School Safe, Allergen Friendly Latkes for Hannukah
December 15, 2016 – 6:13 pm | No Comment

This is the fourth year in a row that I’ve brought my latke-making show on the road to my children’s school, staking out a corner in their classroom to fry up a seasonal storm of potato …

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School Safe, Allergen Friendly Latkes for Hannukah
December 15, 2016 – 6:13 pm | No Comment

img_2247This is the fourth year in a row that I’ve brought my latke-making show on the road to my children’s school, staking out a corner in their classroom to fry up a seasonal storm of potato pancakes.  My trusted sidekick is en electric skillet that’s over a half century old–it once belonged to a great aunt– which I break out precisely once per year.  The electric skillet is my absolute favorite way to make latkes, as it keeps the oil temperature constant for evenly-cooked pancakes, and allows me to set up my frying station in any corner of the kitchen (or classroom) where there’s an outlet.

While I’ve toyed with a variety of latke recipes over the years, my forray into classroom cooking required me to depart from the typical cannon: potatoes, onions, egg and flour or starch.  That’s because my children’s former preschool was vegan, so I needed to find some sort of way to bind my batter without egg.  I did experiment with some online eggless recipes that called for potato starch as the only binder, but I found that as the batter sat around in the mixing bowl waiting to be fried, potato liquid began pooling at the bottom, making the batter watery and necessitating ongoing attention with more and more starch to sop it up. Too much maintenance.

I don’t know how the idea struck me back then, but I decided to see whether a bit of cooked oatmeal (from quick-cooking, gluten-free oats) might stand in as a batter binder instead. It worked like an absolute charm, and I’ve been making my latkes with oatmeal ever since. Using cooked oatmeal as a secret latke ingredient has other benefits besides binding, too.  It keeps the recipe vegan and gluten free, which allows even diet restricted friends to partake of the deliciousness.  The oatmeal coats the grated potatoes in a manner that seems to prevent them from browning, and it soaks up any liquid the potatoes may weep, as well; this means you can make the batter at home and transport it to a second location for cooking a little while later without a loss of quality or cohesiveness even as it sits.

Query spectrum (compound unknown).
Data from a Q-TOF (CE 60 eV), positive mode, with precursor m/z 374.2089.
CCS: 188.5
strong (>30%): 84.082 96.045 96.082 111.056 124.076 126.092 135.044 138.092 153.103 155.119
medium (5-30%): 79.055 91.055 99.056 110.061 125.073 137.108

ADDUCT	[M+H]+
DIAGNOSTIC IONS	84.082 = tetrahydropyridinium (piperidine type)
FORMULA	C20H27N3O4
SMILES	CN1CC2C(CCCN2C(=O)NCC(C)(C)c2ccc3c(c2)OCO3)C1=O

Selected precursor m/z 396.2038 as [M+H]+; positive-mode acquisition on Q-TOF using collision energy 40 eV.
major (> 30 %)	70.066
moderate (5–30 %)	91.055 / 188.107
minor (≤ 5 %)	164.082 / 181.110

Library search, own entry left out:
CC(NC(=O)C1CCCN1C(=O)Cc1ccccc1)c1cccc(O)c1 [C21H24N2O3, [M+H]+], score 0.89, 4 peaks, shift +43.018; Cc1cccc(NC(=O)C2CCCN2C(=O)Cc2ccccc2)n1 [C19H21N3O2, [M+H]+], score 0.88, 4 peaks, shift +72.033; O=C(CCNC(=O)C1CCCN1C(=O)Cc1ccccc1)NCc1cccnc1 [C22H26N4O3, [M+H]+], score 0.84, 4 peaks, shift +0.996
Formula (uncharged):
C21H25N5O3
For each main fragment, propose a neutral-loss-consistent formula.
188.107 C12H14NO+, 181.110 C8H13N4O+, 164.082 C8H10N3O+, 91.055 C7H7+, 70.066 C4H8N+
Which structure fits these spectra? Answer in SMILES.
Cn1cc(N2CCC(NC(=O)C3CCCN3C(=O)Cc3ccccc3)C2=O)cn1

The following is my base recipe and technique. You can double it to feed larger crowds.

Recipe: Gluten free, Vegan Latkes

Serves 6-8 as a side

Equipment:

  • 1-2 absorbent dishtowels, preferably darker colors
  • Electric skillet
  • Box grater
  • Roll of paper towels
  • Thin, slotted spatula

Ingredients:

  • 4 medium to large Russet potatoes, peeled (keep in bowl of cold water before grating to prevent browning)
  • 1 large onion, peeled and grated (this can be done the night before to save time)
  • 1/4 cup dry, quick cooking, gluten free oats
  • 1 tsp salt
  • Oil for frying (canola, grapeseed, avocado all work well for high heat)
  • Optional to serve: Applesauce, Sour Cream or Creme Fraiche (I like Green Valley Organics Lactose Free Sour Cream).

Directions:

  1. Prepare oatmeal according to package directions, using slightly less water than it calls for to ensure a dense, thick oatmeal. Set aside.img_2250
  2. Squeeze grated onion over the sink to remove as much excess water as possible. Place onion in large mixing bowl when done.
  3. Grate potatoes one at a time.  After finishing each potato, squeeze the gratings with both hands over the sink to remove excess water. Next, place the squeezed-out gratings in a horizontal line across the center of a spread out clean dishtowel.   Fold the towel over to cover the gratings while you work on the rest of the potatoes. Repeat the grating-squeezing process with each of the remaining potatoes.
  4. When all 4 potatoes are grated and piled across the center of your dishtowel, roll up the towel lengthwise and twist the edges as tight as you can to squeeze out as much extra water from potatoes as humanly possible. (It will look like a long piece of taffy or a tootsie roll.) The towel should start feeling moist as the liquid soaks through.  Keep squeezing and twisting for about a minute.
  5. Once all 4 potatoes are squeezed as dry as possible, place the shreds into the large mixing bowl, along with the onion.  Add 1 tsp salt and the cooked oatmeal. Using your hands, combine the batter very well until fully blended.
  6. Heat oil in the electric skillet to 375 degrees until it is starting to shimmer.
  7. As oil heats, line a serving tray or large plate with paper towels.
  8. Drop batter into the skillet in ~2 TBSP mounds, flattening them a bit to ensure they cook through.  When edges are golden brown and latkes release easily from the pan, they’re ready to flip.  Cook the second side until golden brown.  Remove from skillet when done and place on paper towel lined plate, layering more paper towels as the plate fills.
  9. Add oil to the skillet as needed to ensure surface is well slicked as you continue to fry additional batches.

 

 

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